Conversely the Gurnard’s Head couldn’t be more contemporary, in its support of local craft ales, foraged food, and modern cooking techniques. That said, the food harks back to our ancestors’ traditional recipes: prioritising provenance in a way that is not possible for other restaurants. And they have always done. It’s just that everyone else is catching up to this style of eating.
When I went to eat there, I first went on a foraging walk with Caroline Davey who runs the Fat Hen Cookery School. Late as usual, I arrived as people were sitting around drinking their coffees, and instantly met a lovely couple from the East Coast – Essex or Norfolk. Luckily for me, three cyclists joined our group even later than I had. But to be fair to them, they had just arrived by bikes from over near Falmouth, on the Lizard peninsula.
Whilst people finished their coffees, Caroline passed a basket of commonly found foraged items. These ranged from seaweeds, which we would not be harvesting today, to my new favourite ingredient: black mustard. Looking a bit like rapeseed, its flowers are bright and yellow, like brassicas that have already opened out. But woooohooo. When you taste it, it’s kick ass like wasabi. This stuff grows in disrupted soil, and since Caroline taught me about it, I have been cooking with it and included it in salads.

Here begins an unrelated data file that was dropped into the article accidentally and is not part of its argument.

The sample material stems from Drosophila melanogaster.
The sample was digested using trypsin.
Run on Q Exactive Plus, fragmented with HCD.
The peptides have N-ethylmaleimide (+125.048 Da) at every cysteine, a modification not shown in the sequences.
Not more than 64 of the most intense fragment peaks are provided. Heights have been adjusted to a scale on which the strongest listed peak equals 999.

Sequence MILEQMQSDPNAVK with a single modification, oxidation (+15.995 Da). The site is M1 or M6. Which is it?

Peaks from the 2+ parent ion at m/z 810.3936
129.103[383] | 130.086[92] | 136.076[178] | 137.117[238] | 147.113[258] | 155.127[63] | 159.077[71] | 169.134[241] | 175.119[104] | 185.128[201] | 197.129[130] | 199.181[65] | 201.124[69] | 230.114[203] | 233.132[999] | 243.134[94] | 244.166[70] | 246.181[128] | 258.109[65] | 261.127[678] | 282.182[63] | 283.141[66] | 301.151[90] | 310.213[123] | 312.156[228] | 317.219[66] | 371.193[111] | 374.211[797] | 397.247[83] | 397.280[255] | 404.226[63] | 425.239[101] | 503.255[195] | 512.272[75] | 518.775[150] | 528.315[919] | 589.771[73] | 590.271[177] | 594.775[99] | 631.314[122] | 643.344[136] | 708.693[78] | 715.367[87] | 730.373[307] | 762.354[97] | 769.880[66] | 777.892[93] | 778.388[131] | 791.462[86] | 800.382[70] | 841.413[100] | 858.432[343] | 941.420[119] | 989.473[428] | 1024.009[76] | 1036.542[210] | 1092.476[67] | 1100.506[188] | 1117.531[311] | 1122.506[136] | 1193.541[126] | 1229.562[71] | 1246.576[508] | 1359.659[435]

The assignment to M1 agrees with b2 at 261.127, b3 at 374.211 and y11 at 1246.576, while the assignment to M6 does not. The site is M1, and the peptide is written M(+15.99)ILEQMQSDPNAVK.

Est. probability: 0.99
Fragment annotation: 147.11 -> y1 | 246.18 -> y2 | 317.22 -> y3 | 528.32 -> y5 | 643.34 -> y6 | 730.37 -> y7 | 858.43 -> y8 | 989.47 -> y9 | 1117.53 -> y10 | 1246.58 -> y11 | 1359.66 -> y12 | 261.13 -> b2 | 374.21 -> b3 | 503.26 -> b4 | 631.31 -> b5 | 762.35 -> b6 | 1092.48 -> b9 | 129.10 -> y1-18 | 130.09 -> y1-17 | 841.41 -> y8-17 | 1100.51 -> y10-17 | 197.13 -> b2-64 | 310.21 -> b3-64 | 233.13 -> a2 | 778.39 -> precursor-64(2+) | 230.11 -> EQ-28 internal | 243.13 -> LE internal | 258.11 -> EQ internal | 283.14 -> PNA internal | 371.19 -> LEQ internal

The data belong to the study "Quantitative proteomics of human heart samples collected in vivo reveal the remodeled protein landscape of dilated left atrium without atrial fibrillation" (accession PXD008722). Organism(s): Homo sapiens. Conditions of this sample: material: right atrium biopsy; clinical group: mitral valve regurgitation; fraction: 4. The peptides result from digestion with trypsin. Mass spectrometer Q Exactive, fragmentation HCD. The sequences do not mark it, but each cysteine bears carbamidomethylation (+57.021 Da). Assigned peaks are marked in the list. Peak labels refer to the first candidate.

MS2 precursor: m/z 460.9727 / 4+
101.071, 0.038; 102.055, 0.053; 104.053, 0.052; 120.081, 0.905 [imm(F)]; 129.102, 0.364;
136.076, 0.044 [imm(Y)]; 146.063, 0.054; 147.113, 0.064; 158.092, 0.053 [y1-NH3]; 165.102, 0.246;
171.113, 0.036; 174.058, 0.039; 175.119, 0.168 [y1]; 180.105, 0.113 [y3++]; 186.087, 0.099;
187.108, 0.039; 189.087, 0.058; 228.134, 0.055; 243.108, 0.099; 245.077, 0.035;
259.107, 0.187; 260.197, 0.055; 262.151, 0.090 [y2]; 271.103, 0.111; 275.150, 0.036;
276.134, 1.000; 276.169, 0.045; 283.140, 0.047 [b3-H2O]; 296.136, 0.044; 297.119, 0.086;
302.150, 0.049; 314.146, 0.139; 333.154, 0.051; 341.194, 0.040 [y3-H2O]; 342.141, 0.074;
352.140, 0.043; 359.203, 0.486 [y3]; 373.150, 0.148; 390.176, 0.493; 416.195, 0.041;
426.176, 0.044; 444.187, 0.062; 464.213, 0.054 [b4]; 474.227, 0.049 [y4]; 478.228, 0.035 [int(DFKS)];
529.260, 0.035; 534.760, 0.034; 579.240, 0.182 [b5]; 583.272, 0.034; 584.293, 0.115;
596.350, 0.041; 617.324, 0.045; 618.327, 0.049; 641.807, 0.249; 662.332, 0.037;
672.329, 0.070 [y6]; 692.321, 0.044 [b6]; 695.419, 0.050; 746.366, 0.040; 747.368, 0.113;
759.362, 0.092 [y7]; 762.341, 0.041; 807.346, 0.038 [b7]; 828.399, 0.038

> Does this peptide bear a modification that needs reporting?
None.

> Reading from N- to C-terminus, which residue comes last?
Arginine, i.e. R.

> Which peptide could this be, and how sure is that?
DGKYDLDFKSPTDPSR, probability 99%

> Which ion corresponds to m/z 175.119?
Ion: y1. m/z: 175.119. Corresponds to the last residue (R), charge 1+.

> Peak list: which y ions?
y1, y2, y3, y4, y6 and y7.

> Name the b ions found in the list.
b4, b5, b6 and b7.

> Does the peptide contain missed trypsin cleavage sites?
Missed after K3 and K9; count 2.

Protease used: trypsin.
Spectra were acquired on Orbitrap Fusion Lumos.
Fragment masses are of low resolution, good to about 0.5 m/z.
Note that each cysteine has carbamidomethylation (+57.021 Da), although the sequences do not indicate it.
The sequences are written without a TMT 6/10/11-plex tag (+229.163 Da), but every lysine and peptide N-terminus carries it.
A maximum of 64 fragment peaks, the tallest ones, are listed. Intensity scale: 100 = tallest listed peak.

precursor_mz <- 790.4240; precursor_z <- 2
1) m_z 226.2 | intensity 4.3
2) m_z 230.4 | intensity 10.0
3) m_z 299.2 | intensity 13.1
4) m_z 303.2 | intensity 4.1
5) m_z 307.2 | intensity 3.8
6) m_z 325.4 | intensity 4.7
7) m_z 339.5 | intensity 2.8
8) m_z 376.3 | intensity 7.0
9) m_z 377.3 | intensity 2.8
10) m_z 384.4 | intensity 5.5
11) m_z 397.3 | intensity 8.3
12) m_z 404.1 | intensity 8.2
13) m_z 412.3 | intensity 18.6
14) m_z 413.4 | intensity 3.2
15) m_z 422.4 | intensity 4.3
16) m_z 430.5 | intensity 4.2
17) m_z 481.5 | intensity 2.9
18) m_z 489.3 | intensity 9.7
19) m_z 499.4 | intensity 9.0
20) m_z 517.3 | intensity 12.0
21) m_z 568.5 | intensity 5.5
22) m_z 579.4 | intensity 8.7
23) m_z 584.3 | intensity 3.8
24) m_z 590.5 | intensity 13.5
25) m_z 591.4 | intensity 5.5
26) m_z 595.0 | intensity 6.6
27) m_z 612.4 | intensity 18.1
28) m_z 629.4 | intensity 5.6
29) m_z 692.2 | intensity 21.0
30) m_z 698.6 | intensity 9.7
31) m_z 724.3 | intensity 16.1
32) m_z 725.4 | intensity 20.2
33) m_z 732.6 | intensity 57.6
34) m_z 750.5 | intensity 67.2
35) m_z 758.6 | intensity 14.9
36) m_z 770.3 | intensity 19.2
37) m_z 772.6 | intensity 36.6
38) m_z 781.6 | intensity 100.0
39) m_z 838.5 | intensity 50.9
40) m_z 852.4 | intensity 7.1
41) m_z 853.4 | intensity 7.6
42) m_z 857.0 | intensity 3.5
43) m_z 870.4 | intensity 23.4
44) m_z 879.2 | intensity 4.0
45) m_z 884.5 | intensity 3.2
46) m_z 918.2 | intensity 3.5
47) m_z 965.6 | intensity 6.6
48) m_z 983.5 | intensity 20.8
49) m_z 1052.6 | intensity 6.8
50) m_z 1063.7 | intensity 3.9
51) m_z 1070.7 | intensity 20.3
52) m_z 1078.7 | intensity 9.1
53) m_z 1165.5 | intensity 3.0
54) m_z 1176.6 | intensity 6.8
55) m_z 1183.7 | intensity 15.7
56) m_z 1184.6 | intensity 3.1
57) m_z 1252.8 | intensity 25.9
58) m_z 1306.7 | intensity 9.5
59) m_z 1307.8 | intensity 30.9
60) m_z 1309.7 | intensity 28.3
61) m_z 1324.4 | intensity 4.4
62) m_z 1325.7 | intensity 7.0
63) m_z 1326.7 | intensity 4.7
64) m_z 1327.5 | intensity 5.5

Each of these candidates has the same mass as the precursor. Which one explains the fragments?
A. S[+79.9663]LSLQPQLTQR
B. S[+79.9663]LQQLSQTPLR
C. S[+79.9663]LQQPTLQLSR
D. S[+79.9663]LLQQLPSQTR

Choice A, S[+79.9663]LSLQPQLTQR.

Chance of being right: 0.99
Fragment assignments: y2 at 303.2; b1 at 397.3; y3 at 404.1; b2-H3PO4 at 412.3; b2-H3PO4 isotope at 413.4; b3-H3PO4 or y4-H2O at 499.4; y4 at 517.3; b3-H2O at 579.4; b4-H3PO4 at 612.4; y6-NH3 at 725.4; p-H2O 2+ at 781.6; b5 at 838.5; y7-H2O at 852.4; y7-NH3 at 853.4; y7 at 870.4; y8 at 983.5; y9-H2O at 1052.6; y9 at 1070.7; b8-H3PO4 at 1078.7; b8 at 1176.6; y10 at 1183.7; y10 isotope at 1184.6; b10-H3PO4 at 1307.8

Prior to one of the best meals I have had recently, we went on a 2 hour circular walk from the Inn to the tip of the actual Gurnard’s Head. This is a rock on the cliff path, from where incredible views over towards St. Ives and round the corner to Porthmeor Cove can be seen. Having walked this path ten years ago, I knew there were some sharp intakes of breath on the uphill. And my current unfitness was certainly evident, as I lagged at the back with a lovely couple around my parents’ age!